6. Whatever their stated missions, higher education institutions should aim to carry them out with excellence, and public authorities and other stakeholders should encourage higher education institutions to develop and maintain excellence in their chosen missions. The criteria and indicators used for any type of evaluation must match the missions that the institution has defined for itself. In other words, the evaluation must fit the purpose of that institution.

7. So, while criteria and indicators must both cover the whole scope of higher education as laid down in the Recommendation cited above and in their application fit the purpose of the individual institution, they must also be such that they are not a straightjacket for the institution. Even the best constructed system is of little use, and can potentially be harmful, if it encourages institutions to chase after rankings rather than focus on their core mission.

8. Moreover, in the case of rankings differences are not necessarily meaningful. While ranking and classification systems may give an appearance of an order of magnitude, the difference between institutions ranked as, say, number 25 and 40 on a given index is unlikely to be significant or indeed stable. Indeed, the missions of institutions can evolve frequently. Any ranking or classification system needs to be able to accommodate such changes if it is to be meaningful.

9. The CDESR – composed of academic and governmental representatives of the 49 States party to the European Cultural Convention - remains committed to the continued enhancement of the quality of higher education in Europe, but given the fundamental concerns about ranking and classification systems, questions whether they have a role to play in quality assurance. In the Committee’s view, it is more important that higher education institutions continue to develop the quality of their activities and provide clear information about their missions. Public authorities should continue to provide for external quality assurance in accordance with the European Standards and Guidelines and should, in accordance with Recommendation Rec (2007) 6, seek to ensure that the higher education system for which they are responsible covers the whole range of missions of higher education.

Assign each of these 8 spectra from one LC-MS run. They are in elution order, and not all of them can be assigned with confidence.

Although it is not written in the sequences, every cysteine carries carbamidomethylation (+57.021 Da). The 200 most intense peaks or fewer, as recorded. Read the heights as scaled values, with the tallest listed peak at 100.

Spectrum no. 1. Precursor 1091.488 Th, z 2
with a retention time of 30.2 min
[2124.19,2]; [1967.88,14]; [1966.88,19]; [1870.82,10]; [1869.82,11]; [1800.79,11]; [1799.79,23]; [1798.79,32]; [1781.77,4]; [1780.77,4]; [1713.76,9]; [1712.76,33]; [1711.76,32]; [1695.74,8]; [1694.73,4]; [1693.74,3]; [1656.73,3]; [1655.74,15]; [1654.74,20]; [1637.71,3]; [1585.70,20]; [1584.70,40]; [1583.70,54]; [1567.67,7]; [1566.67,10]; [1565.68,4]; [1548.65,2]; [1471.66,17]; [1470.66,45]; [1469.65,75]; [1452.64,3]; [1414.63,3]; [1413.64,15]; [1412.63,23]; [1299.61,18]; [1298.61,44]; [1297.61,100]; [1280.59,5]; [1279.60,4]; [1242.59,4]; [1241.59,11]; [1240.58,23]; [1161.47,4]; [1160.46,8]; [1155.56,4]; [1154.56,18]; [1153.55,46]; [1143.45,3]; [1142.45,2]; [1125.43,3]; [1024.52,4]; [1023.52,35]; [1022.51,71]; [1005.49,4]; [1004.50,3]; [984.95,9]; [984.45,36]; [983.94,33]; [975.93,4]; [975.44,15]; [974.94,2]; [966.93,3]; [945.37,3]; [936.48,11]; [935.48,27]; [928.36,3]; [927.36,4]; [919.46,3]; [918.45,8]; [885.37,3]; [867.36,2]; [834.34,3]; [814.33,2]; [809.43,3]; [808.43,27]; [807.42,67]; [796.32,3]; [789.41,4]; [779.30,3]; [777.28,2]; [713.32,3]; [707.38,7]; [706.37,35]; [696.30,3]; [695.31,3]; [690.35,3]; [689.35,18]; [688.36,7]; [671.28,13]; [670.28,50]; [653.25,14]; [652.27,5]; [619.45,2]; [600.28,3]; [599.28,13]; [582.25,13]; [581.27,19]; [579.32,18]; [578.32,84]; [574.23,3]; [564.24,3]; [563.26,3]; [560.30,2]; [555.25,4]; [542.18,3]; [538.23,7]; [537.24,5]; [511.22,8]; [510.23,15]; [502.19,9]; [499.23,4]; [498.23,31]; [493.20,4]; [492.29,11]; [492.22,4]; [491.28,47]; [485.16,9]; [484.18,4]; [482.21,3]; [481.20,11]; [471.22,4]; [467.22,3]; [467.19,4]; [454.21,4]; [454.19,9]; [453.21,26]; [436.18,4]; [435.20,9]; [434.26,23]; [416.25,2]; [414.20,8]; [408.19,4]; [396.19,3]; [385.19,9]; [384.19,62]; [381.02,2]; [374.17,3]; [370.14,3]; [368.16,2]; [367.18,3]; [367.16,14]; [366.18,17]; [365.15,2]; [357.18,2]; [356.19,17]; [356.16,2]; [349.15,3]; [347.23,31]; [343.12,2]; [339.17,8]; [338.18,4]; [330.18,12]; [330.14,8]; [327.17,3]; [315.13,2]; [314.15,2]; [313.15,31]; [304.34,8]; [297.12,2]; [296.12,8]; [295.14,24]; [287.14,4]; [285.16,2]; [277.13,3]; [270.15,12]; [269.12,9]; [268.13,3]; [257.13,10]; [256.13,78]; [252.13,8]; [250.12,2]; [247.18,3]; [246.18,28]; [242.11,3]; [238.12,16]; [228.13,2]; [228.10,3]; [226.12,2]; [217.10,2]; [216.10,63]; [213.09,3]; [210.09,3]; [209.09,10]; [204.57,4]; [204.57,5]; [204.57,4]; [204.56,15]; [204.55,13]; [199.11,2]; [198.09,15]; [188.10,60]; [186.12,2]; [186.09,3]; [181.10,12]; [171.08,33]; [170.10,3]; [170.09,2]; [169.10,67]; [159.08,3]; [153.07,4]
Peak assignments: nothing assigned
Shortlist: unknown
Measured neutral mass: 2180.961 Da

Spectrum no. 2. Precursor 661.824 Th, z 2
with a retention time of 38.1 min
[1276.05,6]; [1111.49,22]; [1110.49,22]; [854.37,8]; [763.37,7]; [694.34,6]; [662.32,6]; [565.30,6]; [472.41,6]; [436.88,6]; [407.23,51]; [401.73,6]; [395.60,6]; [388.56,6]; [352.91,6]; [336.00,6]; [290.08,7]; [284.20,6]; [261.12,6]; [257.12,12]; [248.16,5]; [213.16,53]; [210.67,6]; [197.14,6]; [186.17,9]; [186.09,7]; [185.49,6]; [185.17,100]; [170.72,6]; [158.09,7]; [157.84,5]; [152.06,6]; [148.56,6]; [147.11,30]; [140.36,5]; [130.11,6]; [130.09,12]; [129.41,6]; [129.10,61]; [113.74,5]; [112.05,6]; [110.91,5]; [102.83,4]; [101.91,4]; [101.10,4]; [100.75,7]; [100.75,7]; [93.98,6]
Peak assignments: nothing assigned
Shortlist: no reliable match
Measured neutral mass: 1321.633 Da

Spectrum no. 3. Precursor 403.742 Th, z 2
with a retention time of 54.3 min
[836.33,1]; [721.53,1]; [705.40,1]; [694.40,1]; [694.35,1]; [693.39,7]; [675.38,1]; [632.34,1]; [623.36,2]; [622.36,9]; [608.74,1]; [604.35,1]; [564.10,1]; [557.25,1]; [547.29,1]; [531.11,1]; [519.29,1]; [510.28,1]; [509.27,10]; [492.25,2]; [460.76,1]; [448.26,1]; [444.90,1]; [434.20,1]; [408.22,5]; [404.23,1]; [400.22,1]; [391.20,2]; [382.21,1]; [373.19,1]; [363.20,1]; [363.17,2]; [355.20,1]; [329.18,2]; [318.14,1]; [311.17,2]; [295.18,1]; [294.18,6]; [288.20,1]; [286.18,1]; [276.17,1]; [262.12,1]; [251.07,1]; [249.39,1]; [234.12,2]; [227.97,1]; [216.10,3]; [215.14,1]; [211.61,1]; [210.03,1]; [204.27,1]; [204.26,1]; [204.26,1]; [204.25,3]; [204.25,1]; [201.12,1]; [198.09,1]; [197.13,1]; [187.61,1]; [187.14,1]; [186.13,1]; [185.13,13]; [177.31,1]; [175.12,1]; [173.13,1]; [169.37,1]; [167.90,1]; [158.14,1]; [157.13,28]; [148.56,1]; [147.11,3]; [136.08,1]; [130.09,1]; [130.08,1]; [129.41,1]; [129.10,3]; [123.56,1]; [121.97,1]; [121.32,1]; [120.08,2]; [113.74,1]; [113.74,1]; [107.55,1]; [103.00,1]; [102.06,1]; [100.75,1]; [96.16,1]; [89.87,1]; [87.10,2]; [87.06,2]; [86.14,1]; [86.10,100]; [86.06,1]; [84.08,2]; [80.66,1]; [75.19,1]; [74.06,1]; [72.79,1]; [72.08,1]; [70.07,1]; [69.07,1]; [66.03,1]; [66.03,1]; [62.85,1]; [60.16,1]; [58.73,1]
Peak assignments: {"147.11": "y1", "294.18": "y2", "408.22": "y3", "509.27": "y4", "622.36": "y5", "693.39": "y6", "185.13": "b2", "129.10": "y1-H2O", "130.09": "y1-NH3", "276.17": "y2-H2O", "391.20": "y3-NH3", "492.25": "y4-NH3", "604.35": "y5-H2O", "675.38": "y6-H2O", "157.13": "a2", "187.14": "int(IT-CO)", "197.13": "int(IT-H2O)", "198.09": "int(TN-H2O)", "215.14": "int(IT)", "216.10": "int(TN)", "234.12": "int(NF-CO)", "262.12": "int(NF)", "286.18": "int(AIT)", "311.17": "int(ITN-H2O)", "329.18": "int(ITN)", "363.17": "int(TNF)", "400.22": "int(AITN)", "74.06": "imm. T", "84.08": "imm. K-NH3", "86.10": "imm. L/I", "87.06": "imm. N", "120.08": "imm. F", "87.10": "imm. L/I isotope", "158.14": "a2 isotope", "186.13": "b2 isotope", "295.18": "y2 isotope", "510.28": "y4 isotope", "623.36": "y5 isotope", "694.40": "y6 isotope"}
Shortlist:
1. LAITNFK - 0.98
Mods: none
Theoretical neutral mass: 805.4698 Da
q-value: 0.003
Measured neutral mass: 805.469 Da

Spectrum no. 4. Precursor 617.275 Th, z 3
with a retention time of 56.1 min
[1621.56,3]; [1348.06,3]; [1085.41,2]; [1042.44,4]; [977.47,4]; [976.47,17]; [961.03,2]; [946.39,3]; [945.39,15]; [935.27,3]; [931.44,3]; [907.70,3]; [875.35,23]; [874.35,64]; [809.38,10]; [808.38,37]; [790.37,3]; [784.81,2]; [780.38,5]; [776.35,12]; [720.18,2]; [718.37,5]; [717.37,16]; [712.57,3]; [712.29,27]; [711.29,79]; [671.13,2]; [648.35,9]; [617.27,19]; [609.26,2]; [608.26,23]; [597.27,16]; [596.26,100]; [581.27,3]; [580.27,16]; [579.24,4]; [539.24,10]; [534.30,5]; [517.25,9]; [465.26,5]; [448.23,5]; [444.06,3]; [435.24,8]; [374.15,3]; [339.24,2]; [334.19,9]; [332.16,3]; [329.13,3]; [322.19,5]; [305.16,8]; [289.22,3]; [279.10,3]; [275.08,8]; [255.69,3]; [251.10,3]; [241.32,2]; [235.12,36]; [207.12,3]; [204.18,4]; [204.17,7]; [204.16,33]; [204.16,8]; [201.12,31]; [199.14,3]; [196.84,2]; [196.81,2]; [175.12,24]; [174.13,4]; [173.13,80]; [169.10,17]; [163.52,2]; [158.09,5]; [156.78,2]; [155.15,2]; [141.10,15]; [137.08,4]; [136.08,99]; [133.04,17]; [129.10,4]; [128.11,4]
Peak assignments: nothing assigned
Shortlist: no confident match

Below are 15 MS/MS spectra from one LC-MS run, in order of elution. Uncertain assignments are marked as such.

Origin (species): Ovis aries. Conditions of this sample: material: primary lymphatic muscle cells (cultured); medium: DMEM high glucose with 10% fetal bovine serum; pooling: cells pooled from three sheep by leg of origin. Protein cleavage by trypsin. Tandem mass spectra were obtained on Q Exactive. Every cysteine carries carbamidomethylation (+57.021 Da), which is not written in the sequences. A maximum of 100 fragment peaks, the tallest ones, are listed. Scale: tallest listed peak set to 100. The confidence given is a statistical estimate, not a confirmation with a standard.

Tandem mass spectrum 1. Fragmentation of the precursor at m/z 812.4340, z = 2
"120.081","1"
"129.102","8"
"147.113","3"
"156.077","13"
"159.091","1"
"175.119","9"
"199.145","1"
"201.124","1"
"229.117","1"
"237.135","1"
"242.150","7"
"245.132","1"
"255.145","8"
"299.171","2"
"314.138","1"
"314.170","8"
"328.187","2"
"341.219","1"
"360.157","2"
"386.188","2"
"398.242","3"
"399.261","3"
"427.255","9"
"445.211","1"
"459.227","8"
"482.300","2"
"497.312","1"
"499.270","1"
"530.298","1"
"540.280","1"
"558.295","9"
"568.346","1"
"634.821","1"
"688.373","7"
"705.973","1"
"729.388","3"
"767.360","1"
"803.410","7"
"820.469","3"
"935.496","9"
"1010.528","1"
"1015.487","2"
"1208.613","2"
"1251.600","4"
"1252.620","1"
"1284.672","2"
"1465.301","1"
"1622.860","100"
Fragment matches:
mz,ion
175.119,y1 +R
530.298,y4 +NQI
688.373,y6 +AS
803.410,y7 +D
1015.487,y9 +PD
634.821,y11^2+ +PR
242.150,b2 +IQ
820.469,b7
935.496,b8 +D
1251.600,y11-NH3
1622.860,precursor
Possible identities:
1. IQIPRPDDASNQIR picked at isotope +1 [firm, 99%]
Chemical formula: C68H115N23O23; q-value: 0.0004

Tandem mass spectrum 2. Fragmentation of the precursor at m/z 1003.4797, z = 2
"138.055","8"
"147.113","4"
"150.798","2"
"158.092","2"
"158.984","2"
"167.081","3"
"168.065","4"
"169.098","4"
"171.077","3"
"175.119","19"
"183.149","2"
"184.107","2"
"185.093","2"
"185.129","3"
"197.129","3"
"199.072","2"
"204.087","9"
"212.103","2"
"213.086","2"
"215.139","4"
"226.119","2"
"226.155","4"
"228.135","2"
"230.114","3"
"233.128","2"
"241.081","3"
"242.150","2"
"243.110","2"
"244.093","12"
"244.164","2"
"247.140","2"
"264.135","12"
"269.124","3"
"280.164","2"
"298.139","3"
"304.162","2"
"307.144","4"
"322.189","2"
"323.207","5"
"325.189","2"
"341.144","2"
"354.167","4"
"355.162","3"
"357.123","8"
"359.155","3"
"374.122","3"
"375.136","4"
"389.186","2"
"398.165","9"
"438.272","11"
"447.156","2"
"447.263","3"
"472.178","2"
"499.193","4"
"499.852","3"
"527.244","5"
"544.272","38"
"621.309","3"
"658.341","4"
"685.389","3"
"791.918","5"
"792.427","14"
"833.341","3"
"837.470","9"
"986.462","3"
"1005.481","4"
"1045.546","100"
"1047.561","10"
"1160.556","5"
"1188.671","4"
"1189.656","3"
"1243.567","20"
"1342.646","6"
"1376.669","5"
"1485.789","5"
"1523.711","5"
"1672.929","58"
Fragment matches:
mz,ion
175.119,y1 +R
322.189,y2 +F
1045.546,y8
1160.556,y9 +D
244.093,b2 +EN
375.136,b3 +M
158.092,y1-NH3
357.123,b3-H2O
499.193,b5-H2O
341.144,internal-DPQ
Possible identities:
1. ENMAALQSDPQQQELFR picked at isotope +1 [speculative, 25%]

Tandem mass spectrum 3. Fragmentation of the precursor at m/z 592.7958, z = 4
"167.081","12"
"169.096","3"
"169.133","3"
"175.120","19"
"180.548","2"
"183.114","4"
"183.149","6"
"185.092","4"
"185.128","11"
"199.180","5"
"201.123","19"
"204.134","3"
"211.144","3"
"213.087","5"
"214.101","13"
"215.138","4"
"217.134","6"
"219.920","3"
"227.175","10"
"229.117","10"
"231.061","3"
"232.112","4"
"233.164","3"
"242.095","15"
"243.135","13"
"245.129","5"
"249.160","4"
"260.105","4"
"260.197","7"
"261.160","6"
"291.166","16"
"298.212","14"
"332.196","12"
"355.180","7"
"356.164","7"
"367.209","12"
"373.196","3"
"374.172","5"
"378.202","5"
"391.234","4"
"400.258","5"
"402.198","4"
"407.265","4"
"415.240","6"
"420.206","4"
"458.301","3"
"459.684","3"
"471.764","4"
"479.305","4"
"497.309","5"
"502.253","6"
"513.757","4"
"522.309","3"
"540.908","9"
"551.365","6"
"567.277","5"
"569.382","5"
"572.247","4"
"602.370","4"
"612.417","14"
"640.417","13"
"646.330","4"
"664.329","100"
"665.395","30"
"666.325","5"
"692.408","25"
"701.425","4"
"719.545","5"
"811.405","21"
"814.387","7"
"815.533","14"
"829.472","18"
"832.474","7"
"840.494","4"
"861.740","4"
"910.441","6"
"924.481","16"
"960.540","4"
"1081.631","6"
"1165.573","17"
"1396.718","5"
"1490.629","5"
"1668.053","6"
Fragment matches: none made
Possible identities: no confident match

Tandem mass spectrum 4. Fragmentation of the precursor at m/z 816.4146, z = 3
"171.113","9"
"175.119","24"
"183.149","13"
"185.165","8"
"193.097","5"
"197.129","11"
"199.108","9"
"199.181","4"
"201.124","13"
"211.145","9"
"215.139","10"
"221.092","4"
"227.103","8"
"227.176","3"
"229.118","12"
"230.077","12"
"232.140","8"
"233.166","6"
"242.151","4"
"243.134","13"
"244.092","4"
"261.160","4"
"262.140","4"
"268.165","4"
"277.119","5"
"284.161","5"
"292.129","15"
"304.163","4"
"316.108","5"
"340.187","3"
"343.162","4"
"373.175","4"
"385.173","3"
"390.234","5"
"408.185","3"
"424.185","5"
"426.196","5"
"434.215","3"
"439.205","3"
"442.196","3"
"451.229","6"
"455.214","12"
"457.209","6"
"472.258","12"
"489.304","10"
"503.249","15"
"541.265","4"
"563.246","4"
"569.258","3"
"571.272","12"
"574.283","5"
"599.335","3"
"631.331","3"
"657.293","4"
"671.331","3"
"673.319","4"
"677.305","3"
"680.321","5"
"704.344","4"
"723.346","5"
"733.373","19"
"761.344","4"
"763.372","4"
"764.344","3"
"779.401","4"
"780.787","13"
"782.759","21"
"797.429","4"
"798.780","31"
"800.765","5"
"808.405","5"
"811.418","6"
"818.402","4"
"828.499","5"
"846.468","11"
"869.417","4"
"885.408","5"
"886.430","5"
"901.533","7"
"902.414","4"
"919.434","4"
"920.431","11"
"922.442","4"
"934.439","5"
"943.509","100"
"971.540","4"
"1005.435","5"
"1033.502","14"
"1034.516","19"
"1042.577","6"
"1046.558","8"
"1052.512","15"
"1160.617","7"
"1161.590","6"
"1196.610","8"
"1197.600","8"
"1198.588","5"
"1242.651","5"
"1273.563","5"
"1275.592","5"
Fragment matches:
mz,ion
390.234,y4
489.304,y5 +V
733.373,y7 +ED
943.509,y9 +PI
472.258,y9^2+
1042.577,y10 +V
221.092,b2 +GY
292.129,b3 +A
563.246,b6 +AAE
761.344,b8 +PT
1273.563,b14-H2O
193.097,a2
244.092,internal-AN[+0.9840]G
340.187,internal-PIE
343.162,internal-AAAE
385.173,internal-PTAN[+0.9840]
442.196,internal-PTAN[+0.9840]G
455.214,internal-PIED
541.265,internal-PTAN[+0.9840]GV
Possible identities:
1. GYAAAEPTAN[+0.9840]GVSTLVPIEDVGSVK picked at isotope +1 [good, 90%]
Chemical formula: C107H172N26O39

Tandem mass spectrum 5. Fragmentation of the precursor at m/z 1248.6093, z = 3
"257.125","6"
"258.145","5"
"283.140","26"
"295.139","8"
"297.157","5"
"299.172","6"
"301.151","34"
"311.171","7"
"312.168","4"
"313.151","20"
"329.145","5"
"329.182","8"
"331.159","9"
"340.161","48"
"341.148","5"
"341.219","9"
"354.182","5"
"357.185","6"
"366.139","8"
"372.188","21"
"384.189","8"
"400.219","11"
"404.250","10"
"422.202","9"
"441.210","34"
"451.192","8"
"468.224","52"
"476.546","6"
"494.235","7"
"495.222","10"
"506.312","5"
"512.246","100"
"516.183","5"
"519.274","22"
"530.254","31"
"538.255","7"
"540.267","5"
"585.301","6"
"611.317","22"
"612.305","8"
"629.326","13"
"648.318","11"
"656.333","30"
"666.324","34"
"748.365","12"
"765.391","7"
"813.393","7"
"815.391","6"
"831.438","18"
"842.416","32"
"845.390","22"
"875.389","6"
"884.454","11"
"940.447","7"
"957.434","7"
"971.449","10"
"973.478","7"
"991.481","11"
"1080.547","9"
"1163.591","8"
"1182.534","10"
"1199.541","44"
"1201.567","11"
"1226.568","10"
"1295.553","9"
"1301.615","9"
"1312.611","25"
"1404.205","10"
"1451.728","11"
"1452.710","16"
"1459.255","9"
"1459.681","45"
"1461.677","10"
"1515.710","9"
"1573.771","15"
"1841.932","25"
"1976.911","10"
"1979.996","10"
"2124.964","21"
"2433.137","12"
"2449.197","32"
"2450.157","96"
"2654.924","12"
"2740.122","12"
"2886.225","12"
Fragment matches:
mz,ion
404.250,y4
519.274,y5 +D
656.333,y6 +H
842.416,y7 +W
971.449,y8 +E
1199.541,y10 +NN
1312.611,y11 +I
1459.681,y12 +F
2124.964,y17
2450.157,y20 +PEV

10. Ranking or classification exercises risk thwarting the efforts to develop a diversified higher education system in Europe or being detrimental to the implementation of Bologna Process reforms. It is with regret that the CDESR draws attention to the fact that the ranking and classification exercises developed so far do not seem to meet the essential requirements set out in this statement.

11. The CDESR recommends that the Communiqué from the 2009 Ministerial meeting of the Bologna Process include a statement on the importance of further developing policies that take due account of the variety of missions of higher education. The key to this is the development of adequate and reliable transparency tools. To that end, classification of higher education institutions should be multi-dimensional, designed in a way that helps institutions develop profiles that emphasize one or more of the main missions of higher education and that recognize the value of all these different missions. Moreover, the development of these transparency tools requires the full involvement of stakeholders.

1 http://www.bologna-bergen2005.no/EN/BASIC/050520_European_Quality_Assurance_Standards.pdf

2 http://www.eqar.eu/index.php?id=32